media success – and that includes responding to comments in a
Whether it’s a simple
acknowledgement of thanks to someone who has responded positively to a post, a
call to action for someone posing a question or a conversation starter that
opens dialogue, you need to know how to foster communication.
That, in turn, encourages
your audience to share your content, which increases your post’s longevity. And
sharing content grows you audience and results in leads and “likes.”
To post engaging ads, take
advantage of Facebook’s Ads Manager, a powerful tool that enables businesses to
launch campaigns that reach a large audience.
Live video has the kind of human
touch that doesn’t exist in text, and social media audiences can’t get enough
Shooting spontaneous short
videos on your smartphone and streaming them live on your social media
platforms has become easier than ever with recent technological advances, and
the content can range from entertaining to informative (or both).
Live streams tend to be more personable and
authentic than text posts, and studies have shown that social media audiences
overwhelmingly prefer live video.
Sixty-five percent of homeowners nationwide view buying a house in their zip code as a “somewhat good” or “very good” financial investment, according to the Federal Reserve Bank of New York’s 2019 Survey of Consumer Housing Expectations.
As well, existing homeowners are eager to
invest more in their homes, says the report, noting that the percentage of
homeowners expecting to invest at least $5,000 in their homes over the next one
to three years continues to increase.
We’ve found three tools that make it easier to manage your social media platforms.
A strong social media presence is one way to increase the visibility of your business, expand your reach and generate new leads:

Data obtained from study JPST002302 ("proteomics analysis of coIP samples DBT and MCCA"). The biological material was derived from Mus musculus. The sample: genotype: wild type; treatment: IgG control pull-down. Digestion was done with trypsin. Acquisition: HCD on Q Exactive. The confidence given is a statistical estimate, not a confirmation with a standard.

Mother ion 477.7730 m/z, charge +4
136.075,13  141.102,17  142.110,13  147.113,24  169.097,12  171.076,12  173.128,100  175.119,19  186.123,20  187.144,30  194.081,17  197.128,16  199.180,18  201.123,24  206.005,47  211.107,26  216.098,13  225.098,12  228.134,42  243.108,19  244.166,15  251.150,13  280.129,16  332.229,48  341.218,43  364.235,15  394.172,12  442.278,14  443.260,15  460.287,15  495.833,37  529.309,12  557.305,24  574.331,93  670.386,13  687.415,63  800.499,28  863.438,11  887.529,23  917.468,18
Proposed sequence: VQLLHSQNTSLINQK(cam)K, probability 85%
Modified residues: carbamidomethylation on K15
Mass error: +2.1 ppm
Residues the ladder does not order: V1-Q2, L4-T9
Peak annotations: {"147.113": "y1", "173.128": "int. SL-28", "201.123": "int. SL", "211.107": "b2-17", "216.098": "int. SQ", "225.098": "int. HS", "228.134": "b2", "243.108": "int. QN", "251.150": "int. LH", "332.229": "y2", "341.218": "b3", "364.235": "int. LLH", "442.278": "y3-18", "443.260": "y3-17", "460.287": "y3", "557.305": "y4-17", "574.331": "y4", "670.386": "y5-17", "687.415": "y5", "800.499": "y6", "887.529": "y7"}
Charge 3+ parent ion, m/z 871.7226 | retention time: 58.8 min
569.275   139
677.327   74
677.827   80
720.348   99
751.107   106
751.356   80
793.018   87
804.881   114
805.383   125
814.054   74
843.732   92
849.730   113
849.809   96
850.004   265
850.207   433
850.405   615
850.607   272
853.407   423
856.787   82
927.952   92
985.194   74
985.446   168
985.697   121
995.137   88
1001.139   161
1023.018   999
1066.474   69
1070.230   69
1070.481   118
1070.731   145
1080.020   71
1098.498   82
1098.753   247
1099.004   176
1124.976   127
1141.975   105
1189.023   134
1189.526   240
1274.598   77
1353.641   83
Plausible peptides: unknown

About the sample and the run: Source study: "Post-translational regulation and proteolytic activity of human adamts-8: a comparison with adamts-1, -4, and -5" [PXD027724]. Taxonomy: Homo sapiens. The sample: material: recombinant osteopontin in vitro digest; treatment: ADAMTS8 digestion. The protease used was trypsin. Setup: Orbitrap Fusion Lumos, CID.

Buffer: Buffer is a relatively simple web application that allows users
to schedule social media posts across a variety of social network platforms.
Dually mobile and desktop friendly, the app optimizes posts for peak engagement
times (it also allows for customization) and best of all, its users receive salient
feedback, via analytics, to view social media post performance, improve results
and create data-driven reports for clients and managers.
Canva: That old cliché that a picture is
worth a thousand words rings true with Canva, an intuitive, easy-to-master
graphic-design creator that businesses can use to increase website traffic and
social media engagement. It uses a drag-and-drop format and provides
access to over a million photographs, graphics and fonts. You don’t need a
background in design to use the tool, and with more than 50,000 templates to
choose from, it’s easy to design just about anything,including those all-important info graphics.
and buzz are key when it comes to social media, and with Woobox, an
increasingly popular marketing platform, businesses can create contests,
giveaways, polls, quizzes, brackets, photo contests and more, all of which
encourage your audience to engage. Bonus: It allows businesses to seamlessly
integrate several social media platforms while running campaigns, plus it collects
and exports useful data that stems from those campaigns, an advantageous perk
that all but guarantees robust leads.
According to a recent study published by the National Association of Realtors (NAR), expensive home prices, coupled with high demand, are driving today’s youngest homebuyers to smaller cities.
long as supply keeps up to meet demand, and prevents costs from rising too high
and too rapidly, these identified metro areas are likely to see an uptick in
purchases from millennial homebuyers,” says Lawrence Yun, chief economist
of the NAR. A robust job market and affordability are
two of the main factors that impact home-buying decisions by millennials, notes